Reports of aluminum heat-treat plate's demise
in the aerospace industry have been greatly exaggerated,
analysts say, despite the persistent onslaught of headlines
about the impending switch to carbon fiber composites.
Despite the encroachment of lightweight
composites, aerospace aluminum plate demand will register a
40-percent increase over the next four years, peaking at
slightly less than 700 million pounds annually vs. 500 million
pounds currently, according to Kevin Michaels, principal and
co-founder of AeroStrategy LLC, Ann Arbor, Mich.
Michaels said he completely understands why
there is a perception among the public that composites will
soon eliminate the need for aluminum plate, but there isn't
really any data to support that outlook. That's why
AeroStrategy embarked on a wide, sweeping raw materials market
assessment study over the past year. "We were frustrated by
analysis by antidote, where someone would throw out that the
(Boeing Co.) 787 is 52-percent composite so aluminum must be
dead," he said. "We found out that just isn't true. People are
still going to be making planes that have a very high aluminum
But there are some dark clouds on the
horizon. According to the AeroStrategy study, the aluminum
aerospace market will start to edge lower in 2012. "That will
happen because of a combination of the anticipated downturn in
deliveries as well as full production rates (being achieved)
for higher composite-content aircraft," Michaels said. "But the
interesting finding is that even with that, aluminum demand in
2015 is (expected to be) higher than it is today."
But pretty much every analyst queried said
it's past time for aluminum producers to adapt and proactively
face the threat of composites. Specifically, the emergence of
Boeing's 787 Dreamliner, which has only a 20-percent aluminum
content, should be a real wake-up call for the aluminum
There has been a movement toward lighter
planes during the past few years, Michaels said. "Even before
the relatively recent surge in oil prices, there was a major
push to lighten aircraft. There is a massive economic
imperative to reduce fuel consumption and the aircraft's
Taking a broad view, titanium, carbon fiber
composites and aluminum-lithium alloys are going to win when it
comes to light-weighting at the expense of traditional aluminum
and some steel alloys, he said. "If you are one of the aluminum
companies, you have a real imperative to develop advanced
alloys, such as aluminum-lithium, as fast as you can to better
compete against composites. That is going to be absolutely
While Michaels doesn't expect the recent hike
in oil prices to significantly impact the pace of production,
he said the near-term reaction is that operators are going to
ground old, less-fuel-efficient aircraft as a means to conserve
"What really matters is the production rates,
and those aren't changing as a result of high oil prices.
Manufactures like Boeing and Airbus (SAS) have backlogs of four
to six years. We will have some cancellations of orders, but
not enough to change production rates," he said.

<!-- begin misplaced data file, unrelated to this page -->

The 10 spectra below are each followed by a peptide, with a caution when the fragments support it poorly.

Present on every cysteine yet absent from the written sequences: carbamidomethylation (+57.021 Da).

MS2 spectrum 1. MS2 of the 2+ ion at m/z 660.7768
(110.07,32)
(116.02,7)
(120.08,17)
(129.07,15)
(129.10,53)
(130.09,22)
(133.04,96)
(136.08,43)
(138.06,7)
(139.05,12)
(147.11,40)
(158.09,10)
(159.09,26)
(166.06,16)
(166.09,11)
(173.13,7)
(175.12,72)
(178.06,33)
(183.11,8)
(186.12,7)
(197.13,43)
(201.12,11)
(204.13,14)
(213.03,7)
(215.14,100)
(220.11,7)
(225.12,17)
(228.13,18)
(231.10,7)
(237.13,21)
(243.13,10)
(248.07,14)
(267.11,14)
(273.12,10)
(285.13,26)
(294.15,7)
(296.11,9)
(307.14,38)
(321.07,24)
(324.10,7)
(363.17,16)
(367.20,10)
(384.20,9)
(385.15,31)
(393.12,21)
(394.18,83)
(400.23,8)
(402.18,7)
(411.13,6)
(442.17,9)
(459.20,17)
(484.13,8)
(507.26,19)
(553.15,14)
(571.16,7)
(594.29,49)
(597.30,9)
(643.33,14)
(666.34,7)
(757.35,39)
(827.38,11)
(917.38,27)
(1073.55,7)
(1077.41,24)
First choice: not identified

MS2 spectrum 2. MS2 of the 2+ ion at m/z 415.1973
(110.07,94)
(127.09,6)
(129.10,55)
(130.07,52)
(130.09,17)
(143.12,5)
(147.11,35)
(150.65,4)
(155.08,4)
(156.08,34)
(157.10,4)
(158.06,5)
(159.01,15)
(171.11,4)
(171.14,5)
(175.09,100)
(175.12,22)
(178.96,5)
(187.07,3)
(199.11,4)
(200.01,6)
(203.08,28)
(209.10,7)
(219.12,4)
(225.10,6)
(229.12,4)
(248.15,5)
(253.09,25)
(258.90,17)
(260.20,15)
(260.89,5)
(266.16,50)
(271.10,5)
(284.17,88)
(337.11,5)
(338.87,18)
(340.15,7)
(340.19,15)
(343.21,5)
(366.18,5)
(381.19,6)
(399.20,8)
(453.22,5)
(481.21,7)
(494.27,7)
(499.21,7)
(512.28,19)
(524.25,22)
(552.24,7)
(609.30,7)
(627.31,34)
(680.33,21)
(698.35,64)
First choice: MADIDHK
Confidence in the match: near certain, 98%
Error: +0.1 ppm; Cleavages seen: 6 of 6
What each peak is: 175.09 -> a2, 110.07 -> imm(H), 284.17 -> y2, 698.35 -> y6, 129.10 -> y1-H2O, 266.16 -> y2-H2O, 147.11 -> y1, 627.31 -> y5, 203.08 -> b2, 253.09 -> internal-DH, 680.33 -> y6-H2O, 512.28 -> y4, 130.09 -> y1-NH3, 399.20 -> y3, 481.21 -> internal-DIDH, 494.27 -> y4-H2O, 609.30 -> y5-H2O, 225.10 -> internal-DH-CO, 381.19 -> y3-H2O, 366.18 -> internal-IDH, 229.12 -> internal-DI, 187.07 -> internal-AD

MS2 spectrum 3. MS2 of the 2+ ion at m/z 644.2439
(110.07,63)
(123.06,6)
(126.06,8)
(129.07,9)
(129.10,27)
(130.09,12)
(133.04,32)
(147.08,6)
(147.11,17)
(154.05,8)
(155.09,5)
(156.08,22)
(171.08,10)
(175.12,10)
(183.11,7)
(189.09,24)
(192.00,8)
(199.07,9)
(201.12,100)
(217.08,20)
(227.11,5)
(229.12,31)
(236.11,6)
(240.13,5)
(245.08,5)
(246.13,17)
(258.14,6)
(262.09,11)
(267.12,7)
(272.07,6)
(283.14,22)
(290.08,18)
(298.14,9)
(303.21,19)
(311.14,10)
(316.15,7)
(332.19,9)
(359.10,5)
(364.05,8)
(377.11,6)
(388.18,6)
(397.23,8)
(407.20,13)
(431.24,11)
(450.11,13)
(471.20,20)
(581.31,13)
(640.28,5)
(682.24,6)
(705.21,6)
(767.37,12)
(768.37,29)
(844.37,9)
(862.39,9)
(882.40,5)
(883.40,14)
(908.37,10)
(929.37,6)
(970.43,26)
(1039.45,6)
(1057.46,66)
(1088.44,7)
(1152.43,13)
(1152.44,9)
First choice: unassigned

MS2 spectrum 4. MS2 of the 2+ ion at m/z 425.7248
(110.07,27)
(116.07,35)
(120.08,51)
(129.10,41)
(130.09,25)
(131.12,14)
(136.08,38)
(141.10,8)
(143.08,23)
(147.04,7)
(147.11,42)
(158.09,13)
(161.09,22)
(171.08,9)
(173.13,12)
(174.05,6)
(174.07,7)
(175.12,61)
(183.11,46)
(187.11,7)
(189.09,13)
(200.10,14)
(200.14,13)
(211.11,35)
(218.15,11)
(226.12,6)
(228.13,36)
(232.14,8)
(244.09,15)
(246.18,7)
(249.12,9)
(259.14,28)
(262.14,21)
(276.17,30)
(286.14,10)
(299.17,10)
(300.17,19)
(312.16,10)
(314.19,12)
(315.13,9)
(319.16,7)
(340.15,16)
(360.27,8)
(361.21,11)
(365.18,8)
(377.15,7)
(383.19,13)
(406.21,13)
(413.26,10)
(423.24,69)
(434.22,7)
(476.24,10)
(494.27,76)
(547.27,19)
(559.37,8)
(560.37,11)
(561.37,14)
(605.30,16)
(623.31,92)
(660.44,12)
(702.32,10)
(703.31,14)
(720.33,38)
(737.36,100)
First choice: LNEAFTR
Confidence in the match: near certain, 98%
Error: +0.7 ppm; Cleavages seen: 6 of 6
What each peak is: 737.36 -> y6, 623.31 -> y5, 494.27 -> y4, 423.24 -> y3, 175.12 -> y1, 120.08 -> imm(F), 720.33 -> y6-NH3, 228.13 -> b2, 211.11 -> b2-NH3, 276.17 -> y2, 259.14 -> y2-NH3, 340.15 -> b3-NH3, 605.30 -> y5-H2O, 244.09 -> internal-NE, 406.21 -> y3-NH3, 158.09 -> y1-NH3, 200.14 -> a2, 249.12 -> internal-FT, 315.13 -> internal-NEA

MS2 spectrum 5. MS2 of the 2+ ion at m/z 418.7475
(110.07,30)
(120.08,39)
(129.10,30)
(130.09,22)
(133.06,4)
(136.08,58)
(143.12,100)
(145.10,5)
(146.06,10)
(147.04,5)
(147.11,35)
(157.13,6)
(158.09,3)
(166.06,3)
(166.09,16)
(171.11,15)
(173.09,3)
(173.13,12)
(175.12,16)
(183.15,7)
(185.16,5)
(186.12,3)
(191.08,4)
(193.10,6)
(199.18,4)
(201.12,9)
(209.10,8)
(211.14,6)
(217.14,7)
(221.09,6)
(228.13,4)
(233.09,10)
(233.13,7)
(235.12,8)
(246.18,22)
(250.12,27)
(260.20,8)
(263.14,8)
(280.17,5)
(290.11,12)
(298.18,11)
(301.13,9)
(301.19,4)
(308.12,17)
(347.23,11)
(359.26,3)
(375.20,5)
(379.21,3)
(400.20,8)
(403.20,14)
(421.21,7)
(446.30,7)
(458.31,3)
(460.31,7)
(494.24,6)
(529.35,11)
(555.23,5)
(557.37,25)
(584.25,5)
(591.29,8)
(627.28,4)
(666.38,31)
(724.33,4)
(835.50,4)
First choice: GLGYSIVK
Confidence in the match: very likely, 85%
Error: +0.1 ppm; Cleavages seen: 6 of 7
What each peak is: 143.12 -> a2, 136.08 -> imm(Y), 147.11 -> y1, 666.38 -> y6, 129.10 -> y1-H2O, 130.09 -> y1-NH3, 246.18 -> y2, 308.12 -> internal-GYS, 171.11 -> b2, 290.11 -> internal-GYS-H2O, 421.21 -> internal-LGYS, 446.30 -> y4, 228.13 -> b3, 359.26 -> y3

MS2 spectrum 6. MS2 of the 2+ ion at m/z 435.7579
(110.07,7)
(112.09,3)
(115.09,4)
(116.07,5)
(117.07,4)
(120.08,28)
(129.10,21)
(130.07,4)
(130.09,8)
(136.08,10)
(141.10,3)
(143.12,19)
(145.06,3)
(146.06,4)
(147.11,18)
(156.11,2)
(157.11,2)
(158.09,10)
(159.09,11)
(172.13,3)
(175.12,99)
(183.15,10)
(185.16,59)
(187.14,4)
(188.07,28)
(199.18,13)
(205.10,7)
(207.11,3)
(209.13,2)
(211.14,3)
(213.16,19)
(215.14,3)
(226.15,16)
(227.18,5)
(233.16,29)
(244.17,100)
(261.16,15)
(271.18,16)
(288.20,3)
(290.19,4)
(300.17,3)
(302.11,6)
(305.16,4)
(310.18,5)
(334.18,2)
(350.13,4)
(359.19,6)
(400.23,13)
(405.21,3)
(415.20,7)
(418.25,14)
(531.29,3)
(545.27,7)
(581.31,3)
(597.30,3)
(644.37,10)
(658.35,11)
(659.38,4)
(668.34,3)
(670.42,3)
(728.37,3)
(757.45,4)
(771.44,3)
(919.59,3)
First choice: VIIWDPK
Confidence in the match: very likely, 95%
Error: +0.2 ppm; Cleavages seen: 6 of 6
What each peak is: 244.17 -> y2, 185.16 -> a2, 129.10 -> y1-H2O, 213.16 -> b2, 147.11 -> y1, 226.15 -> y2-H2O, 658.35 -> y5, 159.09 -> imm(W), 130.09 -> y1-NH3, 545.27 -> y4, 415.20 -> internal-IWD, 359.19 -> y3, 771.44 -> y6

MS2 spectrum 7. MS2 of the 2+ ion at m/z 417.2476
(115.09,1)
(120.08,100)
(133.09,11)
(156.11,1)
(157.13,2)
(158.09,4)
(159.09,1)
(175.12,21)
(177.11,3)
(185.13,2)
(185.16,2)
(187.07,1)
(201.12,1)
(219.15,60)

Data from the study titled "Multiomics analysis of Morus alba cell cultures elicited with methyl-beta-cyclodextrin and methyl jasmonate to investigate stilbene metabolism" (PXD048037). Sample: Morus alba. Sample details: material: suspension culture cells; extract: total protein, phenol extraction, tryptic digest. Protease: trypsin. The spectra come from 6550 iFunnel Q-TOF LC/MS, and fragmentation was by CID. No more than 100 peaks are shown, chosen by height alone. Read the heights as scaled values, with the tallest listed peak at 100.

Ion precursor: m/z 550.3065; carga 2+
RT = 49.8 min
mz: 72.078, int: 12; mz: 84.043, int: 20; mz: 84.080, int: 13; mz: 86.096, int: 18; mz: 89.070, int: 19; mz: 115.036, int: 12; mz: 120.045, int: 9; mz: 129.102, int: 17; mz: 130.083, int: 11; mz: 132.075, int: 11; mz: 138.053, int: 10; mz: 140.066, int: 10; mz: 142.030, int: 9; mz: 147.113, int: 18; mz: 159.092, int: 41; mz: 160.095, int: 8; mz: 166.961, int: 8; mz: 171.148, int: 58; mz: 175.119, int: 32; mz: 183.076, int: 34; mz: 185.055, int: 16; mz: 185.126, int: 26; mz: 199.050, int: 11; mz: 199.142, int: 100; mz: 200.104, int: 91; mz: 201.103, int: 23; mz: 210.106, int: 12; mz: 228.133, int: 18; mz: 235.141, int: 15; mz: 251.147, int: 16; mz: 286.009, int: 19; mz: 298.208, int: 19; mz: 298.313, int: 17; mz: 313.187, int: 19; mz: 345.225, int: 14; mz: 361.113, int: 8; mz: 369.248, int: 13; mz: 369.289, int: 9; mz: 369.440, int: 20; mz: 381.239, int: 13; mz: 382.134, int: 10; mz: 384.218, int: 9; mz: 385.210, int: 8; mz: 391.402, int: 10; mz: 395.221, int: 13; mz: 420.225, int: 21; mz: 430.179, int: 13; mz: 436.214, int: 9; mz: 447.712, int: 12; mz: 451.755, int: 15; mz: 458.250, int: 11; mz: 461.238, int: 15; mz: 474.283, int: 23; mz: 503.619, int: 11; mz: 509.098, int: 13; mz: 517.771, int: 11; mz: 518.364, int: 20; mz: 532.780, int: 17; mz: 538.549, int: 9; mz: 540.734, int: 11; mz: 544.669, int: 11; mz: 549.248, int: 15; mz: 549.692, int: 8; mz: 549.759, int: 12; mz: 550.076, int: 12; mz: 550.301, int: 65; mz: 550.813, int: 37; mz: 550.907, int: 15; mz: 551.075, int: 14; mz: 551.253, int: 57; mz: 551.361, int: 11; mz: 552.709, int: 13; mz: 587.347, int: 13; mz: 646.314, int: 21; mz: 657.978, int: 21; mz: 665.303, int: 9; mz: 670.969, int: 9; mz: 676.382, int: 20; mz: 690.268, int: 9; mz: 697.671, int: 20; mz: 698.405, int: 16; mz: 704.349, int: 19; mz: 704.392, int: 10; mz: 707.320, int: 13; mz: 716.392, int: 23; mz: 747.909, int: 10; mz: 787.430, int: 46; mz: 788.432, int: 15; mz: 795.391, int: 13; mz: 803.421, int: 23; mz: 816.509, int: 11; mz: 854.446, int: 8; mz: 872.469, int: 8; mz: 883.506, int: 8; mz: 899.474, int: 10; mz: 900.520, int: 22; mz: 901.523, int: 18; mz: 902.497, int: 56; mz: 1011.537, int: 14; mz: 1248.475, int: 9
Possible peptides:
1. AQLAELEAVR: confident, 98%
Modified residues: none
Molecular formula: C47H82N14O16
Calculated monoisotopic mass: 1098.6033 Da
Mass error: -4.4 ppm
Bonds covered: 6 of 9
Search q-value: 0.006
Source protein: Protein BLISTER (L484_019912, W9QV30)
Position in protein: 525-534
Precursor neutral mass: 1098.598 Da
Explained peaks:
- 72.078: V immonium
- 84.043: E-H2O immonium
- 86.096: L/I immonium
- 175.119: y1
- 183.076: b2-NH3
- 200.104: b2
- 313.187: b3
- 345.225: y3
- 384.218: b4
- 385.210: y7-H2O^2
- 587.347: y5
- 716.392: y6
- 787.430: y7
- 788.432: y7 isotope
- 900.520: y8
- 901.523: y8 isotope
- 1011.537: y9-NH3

However, there are clearly some analysts
that, after three years of record plane sales, say a slowdown
in orders might become inevitable because airlines can't keep
up with the cost of fuel.
With oil hovering around $150 a barrel, jet
fuel prices have surged 67 percent from 2007 levels, according
to the Washington-based Air Transport Association of America.
The trade group, which represents U.S. airlines, notes that
fuel now accounts for about 40 percent of airline costs, up
from around 15 percent in 2000.
If oil stays above $135 a barrel for the rest
of the year then airlines will lose $6.1 billion in 2008,
according to Giovanni Bisignani, director-general and chief
operating officer of the International Air Transport
Association in Geneva, Switzerland.
"Although the Boeing backlog is currently
huge, we expect declining orders and delivery deferrals to
result in a flattening off in production from 2010," Rob
Stallard, analyst at New York-based Macquarie Capital USA Inc.,
said in a research note.
While the short-term pace of production
likely won't be affected, the high price of oil is already
slowing the rate at which airlines place orders. Orders for
Airbus' A380 are running about one-third lower than previously
predicted for this year as higher fuel costs and an economic
slowdown continues to dent travel, John Leahy, the company's
chief operating officer, said. Airbus might receive only about
20 orders for the 525-seat jetliner in 2008, he added.
Also, Boeing reportedly received 67 new
orders (61 for 737s and six for 777s) in May vs. 92 in the same
month last year.
In the short term, aluminum will continue to
enjoy strong demand from the aerospace sector, but producers
will have to act decisively to counteract the growth of
composites in aircraft construction, Ronald Epstein, aerospace
analyst at Merrill Lynch & Co. Inc., New York, said, adding
that the strong aerospace cycle should continue through 2010 or
2011. But by the beginning of the next cycle, aluminum
producers are going to have to change their strategy, he
The 787 Dreamliner is a "game-changer,"
Epstein said, heralding a secular shift toward composites as it
has a far higher composite content vs. aluminum alloys than any
The decision by Bombardier Aerospace early
this year to make the fuselage of its new C Series
aircraft-expected to be ready for initial deliveries by
2012-largely of composites, with the structures comprised of
aluminum-lithium alloys, could very well foreshadow what Airbus
and Boeing might do in their next-generation planes, another